Cuba Gets Surprise Visit from Ken Griffey Jr. & Barry Larkin

February 9, 2014 | Print Print |

by Adrián Romero  (Café Fuerte)

Barry Larkin (l) and Ken Griffey Jr. in Havana.

Barry Larkin (l) and Ken Griffey Jr. in Havana.  Photo: Raul Popo/cubadebate.cu

HAVANA TIMES — Ken Griffey Jr. and Barry Larkin, two former stars of Major League Baseball, surprisingly landed Saturday in Havana and toured the city to the joy of Cuban fans.

The visitors toured areas of historic Old Havana and were honored in the city’s Central Park, where they signed autographs and caused a rage among fans that the all-stars had never imagined.

The makeshift reception in Central Park was recorded by photographer Raul Pupo for Cubadebate.cu.

Griffey Jr, 44, and Larkin, 50, arrived Saturday to explore baseball on the island. They will visit training areas, donate sports equipment and expect to hold meetings with officials from the Cuban Baseball Federation, said a member of their group.

The trip was organized by Educational Travel Alliance, an organization that promotes people to people contacts, authorized by the administration of Barack Obama since 2011. The group also includes a former star women’s softball player from the United States.

Fidel Castro’s son Antonio has spoken in favor of establishing normal relations with MLB.

Approaching the Major Leagues

On Monday the former stars are scheduled to attend a reception at the residence of the head of the U.S. Interests Section in Havana, John Caulfield, an enthusiastic promoter of baseball and who has previously hosted meetings with Cuban and American players visiting the island.

Larkin and Griffey Jr.  will remain in Cuba until next Thursday.

The visit comes at a time when expectations are growing on the inclusion of Cuban players in professional leagues. Antonio Castro, son of Fidel Castro and Vice President of the International Baseball Federation (IBAF), has pronounced in favor of establishing relations with the big leagues to normalize the integration of players from the island to the best baseball in the world.

An interview with Antonio Castro will be posted on February 17 in ESPN magazine, in an issue devoted to Cuban baseball and with Yasiel Puig on the cover. Puig, who escaped from the island in 2012 is now a star of the Los Angeles Dodgers, with a US $ 42 million contract.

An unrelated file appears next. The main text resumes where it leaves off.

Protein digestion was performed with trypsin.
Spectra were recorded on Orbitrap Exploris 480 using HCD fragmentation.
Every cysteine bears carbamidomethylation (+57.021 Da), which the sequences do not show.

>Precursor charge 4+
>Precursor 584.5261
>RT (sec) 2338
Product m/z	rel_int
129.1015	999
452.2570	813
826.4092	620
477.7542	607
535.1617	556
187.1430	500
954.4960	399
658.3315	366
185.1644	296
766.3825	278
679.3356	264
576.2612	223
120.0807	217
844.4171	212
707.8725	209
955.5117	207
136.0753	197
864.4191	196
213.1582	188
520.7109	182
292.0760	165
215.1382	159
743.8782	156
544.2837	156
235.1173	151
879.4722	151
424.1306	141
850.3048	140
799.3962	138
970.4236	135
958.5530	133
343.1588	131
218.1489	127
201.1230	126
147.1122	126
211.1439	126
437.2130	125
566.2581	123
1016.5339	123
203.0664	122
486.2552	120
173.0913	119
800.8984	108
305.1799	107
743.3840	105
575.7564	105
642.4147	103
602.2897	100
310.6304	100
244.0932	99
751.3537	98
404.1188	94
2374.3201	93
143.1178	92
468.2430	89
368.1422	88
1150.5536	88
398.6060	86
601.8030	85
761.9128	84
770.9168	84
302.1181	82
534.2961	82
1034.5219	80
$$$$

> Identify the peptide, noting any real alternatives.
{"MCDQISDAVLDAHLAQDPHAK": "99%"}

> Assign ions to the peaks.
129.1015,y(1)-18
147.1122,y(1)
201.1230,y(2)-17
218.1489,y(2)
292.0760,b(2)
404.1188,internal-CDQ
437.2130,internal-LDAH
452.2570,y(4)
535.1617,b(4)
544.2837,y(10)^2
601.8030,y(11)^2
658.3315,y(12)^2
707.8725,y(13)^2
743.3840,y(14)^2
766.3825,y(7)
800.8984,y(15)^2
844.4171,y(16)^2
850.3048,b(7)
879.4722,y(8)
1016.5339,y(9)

In a conversation with reporter Paula Lavigne, held last September in Havana, Castro said he favors allowing Cuban players who now play in the big leagues to also do so with the national team in the near future.

A meeting of Larkin and Griffey Jr. with Antonio Castro is considered a possibility during their stay in the Cuban capital.

Coverage in the Cuban Media

Griffey (white T-shirt) and Larkin were surprized to see they had so many fans in Cuba.

Griffey (white T-shirt) and Larkin were surprized to see they had so many enthusiastic fans in Cuba.  Photo: Raul Popo/cubadebate.cu

So far the official Cuban press has not reported the visit, except the Cubadebate website [which cannot be seen by the vast majority of the population] that curiously ran this Sunday a “sports commentary” by a familiar official press signature, Enrique Ubieta, stating that “the return of Cuba to professional scenes is not a victory, but instead a momentary defeat.”

Griffey Jr. played 22 seasons in the majors. His numbers recorded a career batting average of .284, with 2,781 hits, 630 homers and 1,836 RBIs. He was an exceptional outfielder and if that stats aren’t even more impressive it was because of injuries. He retired in 2010, and nobody doubts he will be voted into the Hall of Fame.

Larkin is already a member of the Hall of Fame since 2012, after playing 18 seasons in the majors with the Cincinnati Reds (1986-2004). He was on the Big Red Machine that won the 1990 World Series. He coincided with Griffey Jr. on the Reds in the seasons from 2000 to 2004, and the two maintain a solid friendship.

The spectacular Reds shortstop retired with a .295 batting average, 2,340 hits, 198 homers and 960 RBIs.

Last year, Larkin was the manager of Brazil’s team in the Third World Baseball Classic in Taiwan and Japan. On that occasion Larkin spoke with the director of the Cuban team, Victor Mesa, and expressed his willingness to visit the island.


What's your opinion?

  • ronbobel777

    Need to allow intergration of Cuban players into major league baseball allowing them to earn their market value. Also need to end the embargo and alllow travel and trade without restriction.

    • Moses Patterson